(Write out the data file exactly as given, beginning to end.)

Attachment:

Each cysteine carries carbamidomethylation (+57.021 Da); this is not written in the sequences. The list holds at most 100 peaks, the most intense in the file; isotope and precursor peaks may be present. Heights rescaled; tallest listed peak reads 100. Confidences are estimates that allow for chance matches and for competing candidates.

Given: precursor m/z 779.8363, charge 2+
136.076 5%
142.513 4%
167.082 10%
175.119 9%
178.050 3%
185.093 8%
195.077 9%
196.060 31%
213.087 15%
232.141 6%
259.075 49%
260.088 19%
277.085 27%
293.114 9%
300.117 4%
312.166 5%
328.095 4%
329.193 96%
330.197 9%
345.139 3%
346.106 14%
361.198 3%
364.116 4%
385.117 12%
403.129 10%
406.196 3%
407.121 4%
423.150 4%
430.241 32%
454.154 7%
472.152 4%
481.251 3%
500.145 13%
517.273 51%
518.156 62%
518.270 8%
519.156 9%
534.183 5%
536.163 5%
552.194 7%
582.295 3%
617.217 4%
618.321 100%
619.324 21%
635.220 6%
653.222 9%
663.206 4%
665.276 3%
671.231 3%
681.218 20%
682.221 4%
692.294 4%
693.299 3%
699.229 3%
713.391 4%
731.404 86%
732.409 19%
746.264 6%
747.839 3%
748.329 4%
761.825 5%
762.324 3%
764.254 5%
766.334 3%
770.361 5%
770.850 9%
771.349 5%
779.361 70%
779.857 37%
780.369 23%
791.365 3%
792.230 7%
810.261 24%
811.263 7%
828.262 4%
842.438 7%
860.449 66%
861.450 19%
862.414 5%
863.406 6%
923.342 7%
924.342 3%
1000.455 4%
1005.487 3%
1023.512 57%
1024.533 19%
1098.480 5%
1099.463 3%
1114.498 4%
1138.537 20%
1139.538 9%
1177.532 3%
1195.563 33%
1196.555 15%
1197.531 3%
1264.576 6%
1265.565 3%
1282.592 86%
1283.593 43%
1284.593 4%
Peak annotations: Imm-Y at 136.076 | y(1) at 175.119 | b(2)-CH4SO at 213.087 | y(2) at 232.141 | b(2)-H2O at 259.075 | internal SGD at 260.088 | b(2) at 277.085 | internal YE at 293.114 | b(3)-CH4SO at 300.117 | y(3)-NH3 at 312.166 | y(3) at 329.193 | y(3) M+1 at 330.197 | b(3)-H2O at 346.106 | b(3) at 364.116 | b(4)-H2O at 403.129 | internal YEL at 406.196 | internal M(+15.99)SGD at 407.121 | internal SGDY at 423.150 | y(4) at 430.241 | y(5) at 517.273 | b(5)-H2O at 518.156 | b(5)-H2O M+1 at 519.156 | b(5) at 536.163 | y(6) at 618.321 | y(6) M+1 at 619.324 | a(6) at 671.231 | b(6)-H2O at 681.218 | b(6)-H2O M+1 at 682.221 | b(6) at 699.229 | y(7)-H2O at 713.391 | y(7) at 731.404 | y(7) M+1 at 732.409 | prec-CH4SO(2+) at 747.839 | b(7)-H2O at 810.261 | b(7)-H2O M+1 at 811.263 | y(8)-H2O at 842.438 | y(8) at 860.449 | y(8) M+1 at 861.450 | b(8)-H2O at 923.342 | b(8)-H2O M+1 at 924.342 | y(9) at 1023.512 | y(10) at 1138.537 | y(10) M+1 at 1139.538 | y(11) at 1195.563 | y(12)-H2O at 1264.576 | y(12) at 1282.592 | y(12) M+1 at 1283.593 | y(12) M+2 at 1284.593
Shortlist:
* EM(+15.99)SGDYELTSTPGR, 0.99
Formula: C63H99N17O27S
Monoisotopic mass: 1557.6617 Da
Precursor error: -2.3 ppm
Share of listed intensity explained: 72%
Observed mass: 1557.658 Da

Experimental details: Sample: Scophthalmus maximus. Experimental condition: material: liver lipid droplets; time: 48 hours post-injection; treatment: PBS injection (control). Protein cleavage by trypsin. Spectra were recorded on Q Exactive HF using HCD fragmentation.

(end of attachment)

Each cysteine carries carbamidomethylation (+57.021 Da); this is not written in the sequences. The list holds at most 100 peaks, the most intense in the file; isotope and precursor peaks may be present. Heights rescaled; tallest listed peak reads 100. Confidences are estimates that allow for chance matches and for competing candidates.

Given: precursor m/z 779.8363, charge 2+
136.076 5%
142.513 4%
167.082 10%
175.119 9%
178.050 3%
185.093 8%
195.077 9%
196.060 31%
213.087 15%
232.141 6%
259.075 49%
260.088 19%
277.085 27%
293.114 9%
300.117 4%
312.166 5%
328.095 4%
329.193 96%
330.197 9%
345.139 3%
346.106 14%
361.198 3%
364.116 4%
385.117 12%
403.129 10%
406.196 3%
407.121 4%
423.150 4%
430.241 32%
454.154 7%
472.152 4%
481.251 3%
500.145 13%
517.273 51%
518.156 62%
518.270 8%
519.156 9%
534.183 5%
536.163 5%
552.194 7%
582.295 3%
617.217 4%
618.321 100%
619.324 21%
635.220 6%
653.222 9%
663.206 4%
665.276 3%
671.231 3%
681.218 20%
682.221 4%
692.294 4%
693.299 3%
699.229 3%
713.391 4%
731.404 86%
732.409 19%
746.264 6%
747.839 3%
748.329 4%
761.825 5%
762.324 3%
764.254 5%
766.334 3%
770.361 5%
770.850 9%
771.349 5%
779.361 70%
779.857 37%
780.369 23%
791.365 3%
792.230 7%
810.261 24%
811.263 7%
828.262 4%
842.438 7%
860.449 66%
861.450 19%
862.414 5%
863.406 6%
923.342 7%
924.342 3%
1000.455 4%
1005.487 3%
1023.512 57%
1024.533 19%
1098.480 5%
1099.463 3%
1114.498 4%
1138.537 20%
1139.538 9%
1177.532 3%
1195.563 33%
1196.555 15%
1197.531 3%
1264.576 6%
1265.565 3%
1282.592 86%
1283.593 43%
1284.593 4%
Peak annotations: Imm-Y at 136.076 | y(1) at 175.119 | b(2)-CH4SO at 213.087 | y(2) at 232.141 | b(2)-H2O at 259.075 | internal SGD at 260.088 | b(2) at 277.085 | internal YE at 293.114 | b(3)-CH4SO at 300.117 | y(3)-NH3 at 312.166 | y(3) at 329.193 | y(3) M+1 at 330.197 | b(3)-H2O at 346.106 | b(3) at 364.116 | b(4)-H2O at 403.129 | internal YEL at 406.196 | internal M(+15.99)SGD at 407.121 | internal SGDY at 423.150 | y(4) at 430.241 | y(5) at 517.273 | b(5)-H2O at 518.156 | b(5)-H2O M+1 at 519.156 | b(5) at 536.163 | y(6) at 618.321 | y(6) M+1 at 619.324 | a(6) at 671.231 | b(6)-H2O at 681.218 | b(6)-H2O M+1 at 682.221 | b(6) at 699.229 | y(7)-H2O at 713.391 | y(7) at 731.404 | y(7) M+1 at 732.409 | prec-CH4SO(2+) at 747.839 | b(7)-H2O at 810.261 | b(7)-H2O M+1 at 811.263 | y(8)-H2O at 842.438 | y(8) at 860.449 | y(8) M+1 at 861.450 | b(8)-H2O at 923.342 | b(8)-H2O M+1 at 924.342 | y(9) at 1023.512 | y(10) at 1138.537 | y(10) M+1 at 1139.538 | y(11) at 1195.563 | y(12)-H2O at 1264.576 | y(12) at 1282.592 | y(12) M+1 at 1283.593 | y(12) M+2 at 1284.593
Shortlist:
* EM(+15.99)SGDYELTSTPGR, 0.99
Formula: C63H99N17O27S
Monoisotopic mass: 1557.6617 Da
Precursor error: -2.3 ppm
Share of listed intensity explained: 72%
Observed mass: 1557.658 Da

Experimental details: Sample: Scophthalmus maximus. Experimental condition: material: liver lipid droplets; time: 48 hours post-injection; treatment: PBS injection (control). Protein cleavage by trypsin. Spectra were recorded on Q Exactive HF using HCD fragmentation.